Presentation on theme: "THE MATRIX – TRAILER ANALYSIS THE MATRIX – DYSTOPIAN SCI-FI The Matrix is a 1999 science-fiction action film written and directed by The Wachowski Brothers."— Presentation transcript:
THE MATRIX – TRAILER ANALYSIS THE MATRIX – DYSTOPIAN SCI-FI The Matrix is a 1999 science-fiction action film written and directed by The Wachowski Brothers. It draws influences from various mythology and phiosophy, including Buddhism. Set in a dystopian future, the reality that most humans perceive is actually a simulated reality known as The Matrix; created by sentient macines to subdue the human population.
NARRATIVE CHARACTER TYPES: PROTAGONIST: NEO ANTAGONIST: AGENT SMITH DISPATCHER / HELPER / DONOR: MORPHEUS DONOR/PRINCESS: TRINITY
NARRATIVE STRUCTURE: 1. EQUILIBRIUM The scene is set, and normal life is represented in the opening scenes of the trailer. 2. DISRUPTION The disruption of equilibrium is shown, in this case Morpheus makes Neo aware of the existence of The Matrix; ‘the world that has been pulled over your eyes to blind you from the truth’. The dystopia is explained. 3. HINT AT RESTORATION Showing the actual restoration would ruin the movie, so instead it is only hinted at. Neo has been trained up by Morpheus to fight the agents, and displays abilities that have been used to describe the agents (eg dodging bullets), this suggesting that he is ready to bring them down. Although the trailer loosely supports Todorov’s narrative structure, an interesting point to note is that the equilibrium may be considered a negative one (a world in which humans have been fooled into thinking is real) and the disruption is an arguably positive one (Morpheus gearing up Neo to stop the agents). To mix up the conventions of narratives is very common in postmodern films.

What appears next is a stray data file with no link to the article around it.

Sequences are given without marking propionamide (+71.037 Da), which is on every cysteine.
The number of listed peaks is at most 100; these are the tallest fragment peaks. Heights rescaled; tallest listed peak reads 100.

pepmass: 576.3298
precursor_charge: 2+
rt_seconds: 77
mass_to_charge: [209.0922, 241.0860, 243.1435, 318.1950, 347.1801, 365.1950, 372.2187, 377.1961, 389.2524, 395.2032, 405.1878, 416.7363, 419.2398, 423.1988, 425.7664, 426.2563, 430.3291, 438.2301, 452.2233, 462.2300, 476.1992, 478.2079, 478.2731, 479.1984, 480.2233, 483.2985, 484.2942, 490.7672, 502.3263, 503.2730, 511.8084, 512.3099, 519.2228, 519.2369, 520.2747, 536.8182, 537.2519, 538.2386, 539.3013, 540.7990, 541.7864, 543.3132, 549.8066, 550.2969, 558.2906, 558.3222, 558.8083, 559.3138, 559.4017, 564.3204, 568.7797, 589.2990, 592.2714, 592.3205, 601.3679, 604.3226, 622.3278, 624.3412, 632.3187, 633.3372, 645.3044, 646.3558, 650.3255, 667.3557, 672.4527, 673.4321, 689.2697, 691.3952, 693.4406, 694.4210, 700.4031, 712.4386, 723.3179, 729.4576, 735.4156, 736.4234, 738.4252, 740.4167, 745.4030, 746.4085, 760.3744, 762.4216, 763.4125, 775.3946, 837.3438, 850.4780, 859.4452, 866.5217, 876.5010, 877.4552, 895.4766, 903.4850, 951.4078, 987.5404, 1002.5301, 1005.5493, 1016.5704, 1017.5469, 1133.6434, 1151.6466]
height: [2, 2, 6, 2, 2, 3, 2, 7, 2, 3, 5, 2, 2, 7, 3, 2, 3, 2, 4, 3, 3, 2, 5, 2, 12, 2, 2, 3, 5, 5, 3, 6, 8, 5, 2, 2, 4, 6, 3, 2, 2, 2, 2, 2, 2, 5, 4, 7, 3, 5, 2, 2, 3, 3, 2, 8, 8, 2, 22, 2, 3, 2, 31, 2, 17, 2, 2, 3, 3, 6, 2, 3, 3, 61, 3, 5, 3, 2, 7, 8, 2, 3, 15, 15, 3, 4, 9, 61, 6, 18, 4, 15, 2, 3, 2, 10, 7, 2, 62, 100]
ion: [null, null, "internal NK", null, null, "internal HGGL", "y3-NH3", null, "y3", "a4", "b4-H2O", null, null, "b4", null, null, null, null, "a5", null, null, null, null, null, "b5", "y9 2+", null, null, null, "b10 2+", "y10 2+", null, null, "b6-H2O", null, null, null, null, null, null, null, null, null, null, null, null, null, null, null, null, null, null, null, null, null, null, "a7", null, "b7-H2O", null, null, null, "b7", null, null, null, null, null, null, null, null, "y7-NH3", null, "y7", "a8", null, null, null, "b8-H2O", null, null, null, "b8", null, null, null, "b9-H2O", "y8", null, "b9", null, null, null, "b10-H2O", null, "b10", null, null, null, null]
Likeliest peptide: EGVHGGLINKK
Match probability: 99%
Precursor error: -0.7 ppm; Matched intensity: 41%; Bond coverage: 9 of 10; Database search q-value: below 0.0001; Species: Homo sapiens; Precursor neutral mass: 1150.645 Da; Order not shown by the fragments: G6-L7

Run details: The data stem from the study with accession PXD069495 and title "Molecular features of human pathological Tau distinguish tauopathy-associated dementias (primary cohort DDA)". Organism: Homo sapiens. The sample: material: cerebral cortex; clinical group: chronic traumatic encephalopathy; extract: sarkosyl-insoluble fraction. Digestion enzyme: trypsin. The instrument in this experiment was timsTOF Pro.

CAMERA / MISE-EN-SCENE Arguably the most recognisable and important feature of The Matrix’s camerawork was the introduction of ‘bullet time’. This is done by multiple cameras being placed around the subject, and the editing to shift between each camera in a circle or a chain, normally in slow motion. A key feature of the mise-en-scene in The Matrix is the clothing; long leather trenchcoats, small black sunglasses and PVC body suits are all quite odd, and very recognisable as something from the film. They help support the realism of the film being set in the future. Another key feature of the mise-en-scene is the strong repeated use of the colour green. This helps create an image for the film, making it more memorable and recognisable.
EDITING The use of slow motion helps emphasize some of the action in the trailer, and also shows off the special effects. Special effects are used throughout the film; this helps support the idea of the dystopian, warped reality of The Matrix. The camera cuts seem to come in three phases which loosely match the narrative structure. The start of the trailer has shots which fade into each other. This then changes into fades to black between shots, until finally fast solid cuts are used.
SOUND NON-DIEGETIC: There are multiple non-diegetic sounds, such as crashes throughout the trailer. These are used to represent the unsettling feeling that the dystopia of the film suggests. However the main non-diegetic element is the music. MUSIC The music in this trailer changes to represent different parts of the narrative: The soft harp playing over female choirs to represent the dystopian equilibrium at the beginning. The electronic, faster song with staccato strings over them when Morpheus makes Neo aware of The Matrix; the disruption. And the louder, electric guitar based ending, showing Neo fighting agents and hinting at a restoration. DIEGETIC: There is no narrator in this trailer; however there are title inserts between the opening shots to establish the world. Morpheus acts as close to the narrator after this point, via explaining things to Neo. There are various unsettling sounds including explosions, gunshots and thunder.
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